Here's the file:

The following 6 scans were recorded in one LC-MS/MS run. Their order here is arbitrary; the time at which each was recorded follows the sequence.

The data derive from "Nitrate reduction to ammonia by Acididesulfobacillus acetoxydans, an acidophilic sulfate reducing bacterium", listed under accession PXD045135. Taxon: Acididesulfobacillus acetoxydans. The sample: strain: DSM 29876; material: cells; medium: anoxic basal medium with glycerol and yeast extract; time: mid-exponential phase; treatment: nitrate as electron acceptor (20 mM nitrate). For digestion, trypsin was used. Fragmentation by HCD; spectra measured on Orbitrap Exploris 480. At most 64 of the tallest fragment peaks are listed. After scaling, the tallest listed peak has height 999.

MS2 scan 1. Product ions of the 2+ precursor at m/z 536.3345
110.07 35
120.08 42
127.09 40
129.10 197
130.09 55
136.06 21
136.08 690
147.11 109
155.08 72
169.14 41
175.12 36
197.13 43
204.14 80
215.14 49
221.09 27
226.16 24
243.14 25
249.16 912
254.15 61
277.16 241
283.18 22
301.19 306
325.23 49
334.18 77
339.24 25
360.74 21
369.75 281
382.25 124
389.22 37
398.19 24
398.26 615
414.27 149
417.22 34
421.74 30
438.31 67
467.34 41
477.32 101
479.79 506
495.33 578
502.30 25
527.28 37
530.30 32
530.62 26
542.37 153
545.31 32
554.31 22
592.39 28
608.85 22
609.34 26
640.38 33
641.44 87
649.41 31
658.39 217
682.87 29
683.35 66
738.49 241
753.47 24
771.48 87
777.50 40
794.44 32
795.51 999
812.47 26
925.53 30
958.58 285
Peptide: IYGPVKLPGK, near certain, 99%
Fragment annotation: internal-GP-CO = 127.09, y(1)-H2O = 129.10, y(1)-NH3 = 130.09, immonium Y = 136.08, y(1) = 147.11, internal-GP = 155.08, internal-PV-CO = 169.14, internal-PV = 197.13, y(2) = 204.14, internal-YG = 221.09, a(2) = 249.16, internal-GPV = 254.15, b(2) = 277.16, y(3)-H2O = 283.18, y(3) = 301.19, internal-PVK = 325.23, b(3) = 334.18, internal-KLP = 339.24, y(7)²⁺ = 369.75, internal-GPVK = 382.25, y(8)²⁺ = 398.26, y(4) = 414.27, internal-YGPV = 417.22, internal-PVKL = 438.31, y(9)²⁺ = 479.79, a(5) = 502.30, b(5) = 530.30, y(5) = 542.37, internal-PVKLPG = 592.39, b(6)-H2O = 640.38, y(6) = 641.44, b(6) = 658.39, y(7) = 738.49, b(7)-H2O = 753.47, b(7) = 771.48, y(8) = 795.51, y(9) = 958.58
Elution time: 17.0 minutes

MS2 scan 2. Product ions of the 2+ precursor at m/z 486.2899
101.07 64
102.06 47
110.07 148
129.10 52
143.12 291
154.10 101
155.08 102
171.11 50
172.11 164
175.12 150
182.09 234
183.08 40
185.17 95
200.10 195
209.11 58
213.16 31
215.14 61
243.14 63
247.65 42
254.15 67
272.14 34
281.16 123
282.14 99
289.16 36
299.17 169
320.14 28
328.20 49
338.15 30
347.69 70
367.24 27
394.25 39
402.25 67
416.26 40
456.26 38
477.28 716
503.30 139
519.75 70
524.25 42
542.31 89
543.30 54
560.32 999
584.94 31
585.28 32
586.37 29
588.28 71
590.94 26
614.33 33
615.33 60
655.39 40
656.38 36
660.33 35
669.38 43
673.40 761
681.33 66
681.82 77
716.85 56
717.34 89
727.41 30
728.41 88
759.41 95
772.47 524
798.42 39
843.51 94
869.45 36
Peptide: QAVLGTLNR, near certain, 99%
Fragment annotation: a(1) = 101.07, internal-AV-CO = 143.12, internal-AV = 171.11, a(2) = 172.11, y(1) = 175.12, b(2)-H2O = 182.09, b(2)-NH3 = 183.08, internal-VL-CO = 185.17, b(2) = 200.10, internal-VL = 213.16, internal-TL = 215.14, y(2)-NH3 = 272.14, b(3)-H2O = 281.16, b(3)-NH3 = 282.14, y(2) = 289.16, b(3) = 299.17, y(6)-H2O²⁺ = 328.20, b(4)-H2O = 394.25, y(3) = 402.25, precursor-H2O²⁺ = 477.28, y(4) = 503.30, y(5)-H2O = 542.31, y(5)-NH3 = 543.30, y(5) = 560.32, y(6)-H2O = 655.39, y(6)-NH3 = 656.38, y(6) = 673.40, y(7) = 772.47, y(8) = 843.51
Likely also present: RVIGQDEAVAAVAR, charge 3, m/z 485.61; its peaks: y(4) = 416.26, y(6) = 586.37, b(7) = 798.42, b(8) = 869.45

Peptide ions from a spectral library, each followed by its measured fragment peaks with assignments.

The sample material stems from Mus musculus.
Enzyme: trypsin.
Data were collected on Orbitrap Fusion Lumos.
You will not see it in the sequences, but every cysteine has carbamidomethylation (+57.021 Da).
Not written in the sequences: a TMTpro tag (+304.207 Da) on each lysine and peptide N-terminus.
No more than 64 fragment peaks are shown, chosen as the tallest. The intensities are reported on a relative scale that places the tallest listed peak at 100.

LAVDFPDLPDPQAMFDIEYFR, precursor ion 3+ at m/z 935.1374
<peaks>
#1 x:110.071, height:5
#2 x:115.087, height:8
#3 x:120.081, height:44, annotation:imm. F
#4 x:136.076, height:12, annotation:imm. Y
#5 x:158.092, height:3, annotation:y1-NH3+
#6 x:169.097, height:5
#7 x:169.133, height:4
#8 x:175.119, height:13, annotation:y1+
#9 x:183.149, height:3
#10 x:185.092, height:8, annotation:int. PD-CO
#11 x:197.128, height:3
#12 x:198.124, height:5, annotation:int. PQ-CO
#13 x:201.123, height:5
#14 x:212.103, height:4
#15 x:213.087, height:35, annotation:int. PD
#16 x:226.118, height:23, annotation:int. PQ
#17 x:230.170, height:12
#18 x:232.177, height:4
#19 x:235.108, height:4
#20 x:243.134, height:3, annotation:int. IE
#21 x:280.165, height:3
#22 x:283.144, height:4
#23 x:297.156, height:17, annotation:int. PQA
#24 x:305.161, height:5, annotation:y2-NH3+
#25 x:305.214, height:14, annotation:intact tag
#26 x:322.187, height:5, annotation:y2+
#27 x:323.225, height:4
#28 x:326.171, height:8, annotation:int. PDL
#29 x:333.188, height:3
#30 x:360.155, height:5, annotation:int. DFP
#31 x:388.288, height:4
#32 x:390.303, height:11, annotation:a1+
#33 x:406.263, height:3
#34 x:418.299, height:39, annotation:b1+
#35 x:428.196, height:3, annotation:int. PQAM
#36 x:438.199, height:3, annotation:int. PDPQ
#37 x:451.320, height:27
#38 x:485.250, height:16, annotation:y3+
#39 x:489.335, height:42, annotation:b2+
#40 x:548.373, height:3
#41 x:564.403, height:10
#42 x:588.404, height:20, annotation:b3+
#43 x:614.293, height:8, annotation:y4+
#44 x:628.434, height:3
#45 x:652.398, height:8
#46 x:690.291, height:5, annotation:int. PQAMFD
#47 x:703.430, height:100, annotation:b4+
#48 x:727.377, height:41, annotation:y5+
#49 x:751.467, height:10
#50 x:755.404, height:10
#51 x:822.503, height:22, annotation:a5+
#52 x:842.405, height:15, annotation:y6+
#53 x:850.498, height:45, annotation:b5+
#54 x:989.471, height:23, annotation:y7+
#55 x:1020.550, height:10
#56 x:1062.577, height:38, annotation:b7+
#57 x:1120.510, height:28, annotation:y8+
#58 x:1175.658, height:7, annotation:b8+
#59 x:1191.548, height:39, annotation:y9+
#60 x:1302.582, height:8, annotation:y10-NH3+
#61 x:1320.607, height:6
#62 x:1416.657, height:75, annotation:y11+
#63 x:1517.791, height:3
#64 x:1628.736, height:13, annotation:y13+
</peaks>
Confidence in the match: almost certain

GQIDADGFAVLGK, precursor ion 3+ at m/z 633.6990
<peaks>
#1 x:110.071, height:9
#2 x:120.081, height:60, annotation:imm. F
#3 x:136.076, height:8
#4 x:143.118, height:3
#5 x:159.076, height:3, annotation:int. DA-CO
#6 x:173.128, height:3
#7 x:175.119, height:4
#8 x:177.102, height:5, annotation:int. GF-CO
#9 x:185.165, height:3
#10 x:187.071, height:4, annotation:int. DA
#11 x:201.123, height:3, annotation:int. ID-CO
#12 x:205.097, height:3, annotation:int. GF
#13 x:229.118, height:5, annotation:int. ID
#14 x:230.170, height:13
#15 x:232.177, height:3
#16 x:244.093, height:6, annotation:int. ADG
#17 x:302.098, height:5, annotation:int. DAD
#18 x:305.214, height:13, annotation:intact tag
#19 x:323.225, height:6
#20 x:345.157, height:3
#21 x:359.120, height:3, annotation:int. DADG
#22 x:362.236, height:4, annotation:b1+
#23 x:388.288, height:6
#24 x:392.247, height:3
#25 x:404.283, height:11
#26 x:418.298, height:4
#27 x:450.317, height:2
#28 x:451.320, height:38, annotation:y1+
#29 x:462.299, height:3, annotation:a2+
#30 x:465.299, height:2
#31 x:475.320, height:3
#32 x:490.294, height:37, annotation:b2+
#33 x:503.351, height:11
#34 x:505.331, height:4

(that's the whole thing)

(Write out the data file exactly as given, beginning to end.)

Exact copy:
The following 6 scans were recorded in one LC-MS/MS run. Their order here is arbitrary; the time at which each was recorded follows the sequence.

The data derive from "Nitrate reduction to ammonia by Acididesulfobacillus acetoxydans, an acidophilic sulfate reducing bacterium", listed under accession PXD045135. Taxon: Acididesulfobacillus acetoxydans. The sample: strain: DSM 29876; material: cells; medium: anoxic basal medium with glycerol and yeast extract; time: mid-exponential phase; treatment: nitrate as electron acceptor (20 mM nitrate). For digestion, trypsin was used. Fragmentation by HCD; spectra measured on Orbitrap Exploris 480. At most 64 of the tallest fragment peaks are listed. After scaling, the tallest listed peak has height 999.

MS2 scan 1. Product ions of the 2+ precursor at m/z 536.3345
110.07 35
120.08 42
127.09 40
129.10 197
130.09 55
136.06 21
136.08 690
147.11 109
155.08 72
169.14 41
175.12 36
197.13 43
204.14 80
215.14 49
221.09 27
226.16 24
243.14 25
249.16 912
254.15 61
277.16 241
283.18 22
301.19 306
325.23 49
334.18 77
339.24 25
360.74 21
369.75 281
382.25 124
389.22 37
398.19 24
398.26 615
414.27 149
417.22 34
421.74 30
438.31 67
467.34 41
477.32 101
479.79 506
495.33 578
502.30 25
527.28 37
530.30 32
530.62 26
542.37 153
545.31 32
554.31 22
592.39 28
608.85 22
609.34 26
640.38 33
641.44 87
649.41 31
658.39 217
682.87 29
683.35 66
738.49 241
753.47 24
771.48 87
777.50 40
794.44 32
795.51 999
812.47 26
925.53 30
958.58 285
Peptide: IYGPVKLPGK, near certain, 99%
Fragment annotation: internal-GP-CO = 127.09, y(1)-H2O = 129.10, y(1)-NH3 = 130.09, immonium Y = 136.08, y(1) = 147.11, internal-GP = 155.08, internal-PV-CO = 169.14, internal-PV = 197.13, y(2) = 204.14, internal-YG = 221.09, a(2) = 249.16, internal-GPV = 254.15, b(2) = 277.16, y(3)-H2O = 283.18, y(3) = 301.19, internal-PVK = 325.23, b(3) = 334.18, internal-KLP = 339.24, y(7)²⁺ = 369.75, internal-GPVK = 382.25, y(8)²⁺ = 398.26, y(4) = 414.27, internal-YGPV = 417.22, internal-PVKL = 438.31, y(9)²⁺ = 479.79, a(5) = 502.30, b(5) = 530.30, y(5) = 542.37, internal-PVKLPG = 592.39, b(6)-H2O = 640.38, y(6) = 641.44, b(6) = 658.39, y(7) = 738.49, b(7)-H2O = 753.47, b(7) = 771.48, y(8) = 795.51, y(9) = 958.58
Elution time: 17.0 minutes

MS2 scan 2. Product ions of the 2+ precursor at m/z 486.2899
101.07 64
102.06 47
110.07 148
129.10 52
143.12 291
154.10 101
155.08 102
171.11 50
172.11 164
175.12 150
182.09 234
183.08 40
185.17 95
200.10 195
209.11 58
213.16 31
215.14 61
243.14 63
247.65 42
254.15 67
272.14 34
281.16 123
282.14 99
289.16 36
299.17 169
320.14 28
328.20 49
338.15 30
347.69 70
367.24 27
394.25 39
402.25 67
416.26 40
456.26 38
477.28 716
503.30 139
519.75 70
524.25 42
542.31 89
543.30 54
560.32 999
584.94 31
585.28 32
586.37 29
588.28 71
590.94 26
614.33 33
615.33 60
655.39 40
656.38 36
660.33 35
669.38 43
673.40 761
681.33 66
681.82 77
716.85 56
717.34 89
727.41 30
728.41 88
759.41 95
772.47 524
798.42 39
843.51 94
869.45 36
Peptide: QAVLGTLNR, near certain, 99%
Fragment annotation: a(1) = 101.07, internal-AV-CO = 143.12, internal-AV = 171.11, a(2) = 172.11, y(1) = 175.12, b(2)-H2O = 182.09, b(2)-NH3 = 183.08, internal-VL-CO = 185.17, b(2) = 200.10, internal-VL = 213.16, internal-TL = 215.14, y(2)-NH3 = 272.14, b(3)-H2O = 281.16, b(3)-NH3 = 282.14, y(2) = 289.16, b(3) = 299.17, y(6)-H2O²⁺ = 328.20, b(4)-H2O = 394.25, y(3) = 402.25, precursor-H2O²⁺ = 477.28, y(4) = 503.30, y(5)-H2O = 542.31, y(5)-NH3 = 543.30, y(5) = 560.32, y(6)-H2O = 655.39, y(6)-NH3 = 656.38, y(6) = 673.40, y(7) = 772.47, y(8) = 843.51
Likely also present: RVIGQDEAVAAVAR, charge 3, m/z 485.61; its peaks: y(4) = 416.26, y(6) = 586.37, b(7) = 798.42, b(8) = 869.45

Peptide ions from a spectral library, each followed by its measured fragment peaks with assignments.

The sample material stems from Mus musculus.
Enzyme: trypsin.
Data were collected on Orbitrap Fusion Lumos.
You will not see it in the sequences, but every cysteine has carbamidomethylation (+57.021 Da).
Not written in the sequences: a TMTpro tag (+304.207 Da) on each lysine and peptide N-terminus.
No more than 64 fragment peaks are shown, chosen as the tallest. The intensities are reported on a relative scale that places the tallest listed peak at 100.

LAVDFPDLPDPQAMFDIEYFR, precursor ion 3+ at m/z 935.1374
<peaks>
#1 x:110.071, height:5
#2 x:115.087, height:8
#3 x:120.081, height:44, annotation:imm. F
#4 x:136.076, height:12, annotation:imm. Y
#5 x:158.092, height:3, annotation:y1-NH3+
#6 x:169.097, height:5
#7 x:169.133, height:4
#8 x:175.119, height:13, annotation:y1+
#9 x:183.149, height:3
#10 x:185.092, height:8, annotation:int. PD-CO
#11 x:197.128, height:3
#12 x:198.124, height:5, annotation:int. PQ-CO
#13 x:201.123, height:5
#14 x:212.103, height:4
#15 x:213.087, height:35, annotation:int. PD
#16 x:226.118, height:23, annotation:int. PQ
#17 x:230.170, height:12
#18 x:232.177, height:4
#19 x:235.108, height:4
#20 x:243.134, height:3, annotation:int. IE
#21 x:280.165, height:3
#22 x:283.144, height:4
#23 x:297.156, height:17, annotation:int. PQA
#24 x:305.161, height:5, annotation:y2-NH3+
#25 x:305.214, height:14, annotation:intact tag
#26 x:322.187, height:5, annotation:y2+
#27 x:323.225, height:4
#28 x:326.171, height:8, annotation:int. PDL
#29 x:333.188, height:3
#30 x:360.155, height:5, annotation:int. DFP
#31 x:388.288, height:4
#32 x:390.303, height:11, annotation:a1+
#33 x:406.263, height:3
#34 x:418.299, height:39, annotation:b1+
#35 x:428.196, height:3, annotation:int. PQAM
#36 x:438.199, height:3, annotation:int. PDPQ
#37 x:451.320, height:27
#38 x:485.250, height:16, annotation:y3+
#39 x:489.335, height:42, annotation:b2+
#40 x:548.373, height:3
#41 x:564.403, height:10
#42 x:588.404, height:20, annotation:b3+
#43 x:614.293, height:8, annotation:y4+
#44 x:628.434, height:3
#45 x:652.398, height:8
#46 x:690.291, height:5, annotation:int. PQAMFD
#47 x:703.430, height:100, annotation:b4+
#48 x:727.377, height:41, annotation:y5+
#49 x:751.467, height:10
#50 x:755.404, height:10
#51 x:822.503, height:22, annotation:a5+
#52 x:842.405, height:15, annotation:y6+
#53 x:850.498, height:45, annotation:b5+
#54 x:989.471, height:23, annotation:y7+
#55 x:1020.550, height:10
#56 x:1062.577, height:38, annotation:b7+
#57 x:1120.510, height:28, annotation:y8+
#58 x:1175.658, height:7, annotation:b8+
#59 x:1191.548, height:39, annotation:y9+
#60 x:1302.582, height:8, annotation:y10-NH3+
#61 x:1320.607, height:6
#62 x:1416.657, height:75, annotation:y11+
#63 x:1517.791, height:3
#64 x:1628.736, height:13, annotation:y13+
</peaks>
Confidence in the match: almost certain

GQIDADGFAVLGK, precursor ion 3+ at m/z 633.6990
<peaks>
#1 x:110.071, height:9
#2 x:120.081, height:60, annotation:imm. F
#3 x:136.076, height:8
#4 x:143.118, height:3
#5 x:159.076, height:3, annotation:int. DA-CO
#6 x:173.128, height:3
#7 x:175.119, height:4
#8 x:177.102, height:5, annotation:int. GF-CO
#9 x:185.165, height:3
#10 x:187.071, height:4, annotation:int. DA
#11 x:201.123, height:3, annotation:int. ID-CO
#12 x:205.097, height:3, annotation:int. GF
#13 x:229.118, height:5, annotation:int. ID
#14 x:230.170, height:13
#15 x:232.177, height:3
#16 x:244.093, height:6, annotation:int. ADG
#17 x:302.098, height:5, annotation:int. DAD
#18 x:305.214, height:13, annotation:intact tag
#19 x:323.225, height:6
#20 x:345.157, height:3
#21 x:359.120, height:3, annotation:int. DADG
#22 x:362.236, height:4, annotation:b1+
#23 x:388.288, height:6
#24 x:392.247, height:3
#25 x:404.283, height:11
#26 x:418.298, height:4
#27 x:450.317, height:2
#28 x:451.320, height:38, annotation:y1+
#29 x:462.299, height:3, annotation:a2+
#30 x:465.299, height:2
#31 x:475.320, height:3
#32 x:490.294, height:37, annotation:b2+
#33 x:503.351, height:11
#34 x:505.331, height:4